Corruption is good for business, by Manel Perez
For some at least. The regularity of releasing long lists of related characters, and hiding their vast fortunes from the treasury, forces us to think. The usual discourse asserts that corruption is harmful to economic activity. But it is clear that some of the powerful do not think so. On the contrary, companies of this type do very well. They gleefully swim in the dark waters of opacity and astronomical bills in exchange for political favours.
The new discoveries of Pandora’s List certify the deeply rooted penchant of many powerful people to do things as illegally as possible, including on list misdeeds, bribes, exchange of favors, various quirks, and ultimately, tax crimes.
Despite the fact that the so-called battle against tax havens and shadow money has been a global campaign for decades, the issues continue without respite. That same week, the European Union again gave birth to a rat on the matter, its new list of tax havens: Panama, American Samoa, Fiji, Guam, Palau, Trinidad and Tobago, the Virgin Islands, Samoa and Vanuatu. Everything is very far. A long look at the Ecofin, it reaches the borders of the Pacific Ocean and the warm waters of the Caribbean Sea. Why bother looking at the places closest and very active in the asset stash business. None of the Channel Islands is under British jurisdiction.
Not to mention Dutch legislation, the entry and exit door to a long string of mysterious destinations on the most exotic seas. A country that, by the way, has its finance minister Wopke Hoekstra, a self-described frugal every time a crisis occurs in the eurozone, is among those stripped naked on Pandora’s shameful list.
Why do we speak, too, of laxity in this area of the City of London, even though former Prime Minister Tony Blair is also one of the elect. In that city more than 1,500 luxury properties were purchased using these opaque companies, in many cases by corrupt politicians, criminals and UK Conservative campaign funders. The British government has for years promised to enact legislation to prevent such operations and corporate name rebellion, without making tangible progress.
The relationship between Spanish growth, the bubble and corruption still needs to be explored
In the Bandura Papers, which, while important, are only a sample of the work of a group of law firms, there are as many as three leaders active in Latin America and 11 others who have been active in the past. In total, 35 presidents or former presidents around the world.
In the case of Brazil, the continent’s leading economy, the current Minister of Economy, Paulo Guedes, and the head of the Central Bank, Roberto Campos Neto, appear on the list. The radii of those involved reach all corners of the planet, from Japan to America, via Europe and Africa, but most of the documents are related to consulting firms focused on Latin America.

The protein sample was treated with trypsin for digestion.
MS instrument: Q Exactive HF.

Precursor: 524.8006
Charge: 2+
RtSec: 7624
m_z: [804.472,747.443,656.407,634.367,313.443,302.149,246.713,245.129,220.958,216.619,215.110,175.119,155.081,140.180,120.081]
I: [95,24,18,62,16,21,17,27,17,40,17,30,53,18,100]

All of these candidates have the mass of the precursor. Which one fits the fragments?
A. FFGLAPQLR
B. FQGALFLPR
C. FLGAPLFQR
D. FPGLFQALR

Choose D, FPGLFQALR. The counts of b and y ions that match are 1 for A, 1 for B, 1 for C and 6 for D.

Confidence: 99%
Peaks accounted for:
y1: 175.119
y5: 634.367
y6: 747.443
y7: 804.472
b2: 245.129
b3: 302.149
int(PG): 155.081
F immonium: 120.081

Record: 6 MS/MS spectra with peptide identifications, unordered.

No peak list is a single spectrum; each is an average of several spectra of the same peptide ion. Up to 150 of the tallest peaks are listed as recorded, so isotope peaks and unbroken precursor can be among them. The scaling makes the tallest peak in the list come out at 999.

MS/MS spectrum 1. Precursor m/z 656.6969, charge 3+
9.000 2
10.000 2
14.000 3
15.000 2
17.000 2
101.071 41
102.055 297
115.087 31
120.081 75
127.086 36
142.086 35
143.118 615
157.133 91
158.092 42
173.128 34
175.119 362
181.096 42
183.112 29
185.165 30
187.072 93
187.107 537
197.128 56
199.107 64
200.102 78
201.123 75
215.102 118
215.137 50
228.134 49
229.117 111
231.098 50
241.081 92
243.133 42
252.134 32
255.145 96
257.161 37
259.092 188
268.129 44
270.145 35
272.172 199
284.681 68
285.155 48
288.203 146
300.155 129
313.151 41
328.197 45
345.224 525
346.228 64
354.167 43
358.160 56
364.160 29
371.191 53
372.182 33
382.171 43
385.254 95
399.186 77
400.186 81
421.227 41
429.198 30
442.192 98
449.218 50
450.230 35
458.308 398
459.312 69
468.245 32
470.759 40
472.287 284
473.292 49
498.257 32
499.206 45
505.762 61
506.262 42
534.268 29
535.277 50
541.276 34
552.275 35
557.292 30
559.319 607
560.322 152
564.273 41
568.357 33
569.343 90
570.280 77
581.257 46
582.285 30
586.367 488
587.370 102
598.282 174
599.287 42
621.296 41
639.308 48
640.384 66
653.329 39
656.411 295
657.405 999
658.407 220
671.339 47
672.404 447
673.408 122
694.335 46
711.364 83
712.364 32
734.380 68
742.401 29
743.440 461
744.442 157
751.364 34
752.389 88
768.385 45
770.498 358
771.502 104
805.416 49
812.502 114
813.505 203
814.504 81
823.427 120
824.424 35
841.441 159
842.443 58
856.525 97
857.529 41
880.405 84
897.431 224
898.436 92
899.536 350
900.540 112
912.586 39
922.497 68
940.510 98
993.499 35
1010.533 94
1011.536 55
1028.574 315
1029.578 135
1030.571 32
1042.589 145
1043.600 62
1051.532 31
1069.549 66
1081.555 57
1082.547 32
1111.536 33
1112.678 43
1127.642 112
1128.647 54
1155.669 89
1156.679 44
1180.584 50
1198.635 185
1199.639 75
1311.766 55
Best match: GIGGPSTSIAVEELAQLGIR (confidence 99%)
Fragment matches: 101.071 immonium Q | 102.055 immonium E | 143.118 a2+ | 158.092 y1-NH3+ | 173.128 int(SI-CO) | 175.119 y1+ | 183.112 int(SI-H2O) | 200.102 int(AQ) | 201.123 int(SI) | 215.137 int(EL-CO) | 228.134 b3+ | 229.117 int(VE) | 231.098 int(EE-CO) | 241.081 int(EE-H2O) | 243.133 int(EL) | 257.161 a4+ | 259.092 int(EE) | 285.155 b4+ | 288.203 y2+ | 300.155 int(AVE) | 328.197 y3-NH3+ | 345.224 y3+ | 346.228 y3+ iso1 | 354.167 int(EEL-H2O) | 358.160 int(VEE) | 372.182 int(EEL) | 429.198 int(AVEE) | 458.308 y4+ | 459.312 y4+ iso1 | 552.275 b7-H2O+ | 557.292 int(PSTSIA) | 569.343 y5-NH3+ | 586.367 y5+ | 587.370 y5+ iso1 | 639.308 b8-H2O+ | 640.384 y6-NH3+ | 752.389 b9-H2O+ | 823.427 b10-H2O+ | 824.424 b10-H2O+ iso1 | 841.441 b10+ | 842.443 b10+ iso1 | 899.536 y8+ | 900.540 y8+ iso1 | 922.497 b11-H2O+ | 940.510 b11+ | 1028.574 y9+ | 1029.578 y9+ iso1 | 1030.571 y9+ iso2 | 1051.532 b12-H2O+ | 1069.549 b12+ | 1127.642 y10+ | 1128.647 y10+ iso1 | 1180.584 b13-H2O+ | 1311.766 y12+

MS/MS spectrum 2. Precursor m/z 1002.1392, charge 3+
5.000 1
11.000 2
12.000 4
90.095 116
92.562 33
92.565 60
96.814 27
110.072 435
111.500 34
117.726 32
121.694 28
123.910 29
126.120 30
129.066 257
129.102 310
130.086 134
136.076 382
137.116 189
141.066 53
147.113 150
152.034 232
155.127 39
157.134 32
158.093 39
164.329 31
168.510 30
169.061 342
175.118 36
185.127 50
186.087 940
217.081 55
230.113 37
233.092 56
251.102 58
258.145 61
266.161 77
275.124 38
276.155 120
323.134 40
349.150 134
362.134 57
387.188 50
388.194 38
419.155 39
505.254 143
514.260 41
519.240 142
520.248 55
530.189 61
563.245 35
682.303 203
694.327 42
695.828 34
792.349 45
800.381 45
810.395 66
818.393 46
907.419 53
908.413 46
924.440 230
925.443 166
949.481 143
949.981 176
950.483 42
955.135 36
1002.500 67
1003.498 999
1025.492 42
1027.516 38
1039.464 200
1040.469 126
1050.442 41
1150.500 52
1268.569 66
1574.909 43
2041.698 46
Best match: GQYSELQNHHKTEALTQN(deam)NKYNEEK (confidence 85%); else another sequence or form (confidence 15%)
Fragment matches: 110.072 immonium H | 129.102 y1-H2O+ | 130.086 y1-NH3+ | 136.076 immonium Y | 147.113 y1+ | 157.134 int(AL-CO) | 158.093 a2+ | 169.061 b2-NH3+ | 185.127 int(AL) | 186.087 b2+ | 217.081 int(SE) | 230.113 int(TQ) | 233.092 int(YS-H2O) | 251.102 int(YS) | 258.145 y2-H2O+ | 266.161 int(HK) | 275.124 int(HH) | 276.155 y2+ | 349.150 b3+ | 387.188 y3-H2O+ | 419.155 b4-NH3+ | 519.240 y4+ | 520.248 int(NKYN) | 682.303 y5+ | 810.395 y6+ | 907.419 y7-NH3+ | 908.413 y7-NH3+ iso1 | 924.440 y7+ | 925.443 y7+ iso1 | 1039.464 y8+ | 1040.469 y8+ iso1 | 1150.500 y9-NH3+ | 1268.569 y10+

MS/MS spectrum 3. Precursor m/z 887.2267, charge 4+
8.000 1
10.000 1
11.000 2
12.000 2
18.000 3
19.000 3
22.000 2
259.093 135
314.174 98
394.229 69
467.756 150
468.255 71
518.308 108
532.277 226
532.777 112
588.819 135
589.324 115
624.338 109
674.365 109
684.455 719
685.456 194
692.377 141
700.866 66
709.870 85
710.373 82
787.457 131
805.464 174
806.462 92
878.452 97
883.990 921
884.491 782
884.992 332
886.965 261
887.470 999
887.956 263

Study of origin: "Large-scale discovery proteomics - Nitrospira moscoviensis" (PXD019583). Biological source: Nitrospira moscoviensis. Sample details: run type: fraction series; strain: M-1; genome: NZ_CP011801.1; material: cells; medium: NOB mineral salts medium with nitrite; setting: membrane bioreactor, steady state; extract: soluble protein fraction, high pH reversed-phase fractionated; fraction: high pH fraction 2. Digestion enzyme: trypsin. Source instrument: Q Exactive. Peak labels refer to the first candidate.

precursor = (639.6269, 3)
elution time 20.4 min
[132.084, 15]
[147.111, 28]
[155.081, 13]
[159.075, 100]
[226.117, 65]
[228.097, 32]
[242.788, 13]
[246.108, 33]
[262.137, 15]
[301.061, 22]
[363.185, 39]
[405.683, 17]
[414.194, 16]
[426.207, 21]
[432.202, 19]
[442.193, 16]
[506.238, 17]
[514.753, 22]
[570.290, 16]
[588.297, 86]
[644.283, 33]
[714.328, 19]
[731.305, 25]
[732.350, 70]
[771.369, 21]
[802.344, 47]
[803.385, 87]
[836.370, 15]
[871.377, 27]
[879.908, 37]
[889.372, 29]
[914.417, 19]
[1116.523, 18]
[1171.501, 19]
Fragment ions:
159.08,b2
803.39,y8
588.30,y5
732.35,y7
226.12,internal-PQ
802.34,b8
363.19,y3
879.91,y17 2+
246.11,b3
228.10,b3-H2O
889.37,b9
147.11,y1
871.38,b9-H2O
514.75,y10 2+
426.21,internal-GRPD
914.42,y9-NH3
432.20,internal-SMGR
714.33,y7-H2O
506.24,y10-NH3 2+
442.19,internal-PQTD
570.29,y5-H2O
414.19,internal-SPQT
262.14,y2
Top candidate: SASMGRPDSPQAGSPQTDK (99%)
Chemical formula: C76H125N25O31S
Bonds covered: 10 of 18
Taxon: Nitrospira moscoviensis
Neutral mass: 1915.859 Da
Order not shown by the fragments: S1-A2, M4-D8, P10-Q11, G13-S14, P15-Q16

The other common feature every time one of these horrific lists is released is the emergence of legal treasuries and the primary financial circles that make all dreams of opacity and financial and social irresponsibility possible. Even if it’s for a while, it’s already known that in the long run…
In Bandura’s case, the most striking name is that of the world’s premier law firm, Baker McKenzie, who was tasked a few years ago by the Kuwaiti KIO group to sue Javier de la Rosa and his gang for looting Grupo Torras, which helps large multinationals to hide huge amounts of money. of dollars. In addition to a series of small bank branches, the second shadow marks, to large global financial institutions. Also from some large corporations setting up their own banking entities to direct their operations.
Regarding the coexistence of corruption and some corporations, the Pandora Papers provide a very glaring example in the case of Sebastian Pinera, the current president of Chile. Now in his second term since 2018. The first period was between 2010 and 2014. Initially he sold a $14 million company in his country. compared to 128 in the Virgin Islands. With a commitment to give the project an environmental green light from the Presidency of the Government to collect the third and final installment.
The European Union stops the mouse: a list of distant and exotic tax havens
While this was happening, his first government delivered a superb performance in economic management, praising Orbe and Orbe, with surprising growth of more than 5% per year, at the expense of harsh reforms, implying a climate of strong opposition and intense social tension, with students and miners. A critical situation that definitively exploded in his current term, with a real popular uprising in the fall of 2019, to which Pinera responded first with repression, and when that failed, by following the so-called new social agenda. Is there a relationship between this social tension and the behavior of the elites that Pinera represents?
Although it is not necessary to go that far either. In Spain, for example, the time of the real estate bubble, when it burst, revealed a good series of stories in which good business went hand in hand with corruption. Especially in the pioneering growing community, the new Spanish mover, Madrid, where even the president, Ignacio Gonzalez, ended up in prison for his leading role in the conspiracy and his misdeeds when he was the right-hand man of leader Esperanza Aguirre. The relationship between political behavior and economics has yet to be explored. By the way in Catalonia.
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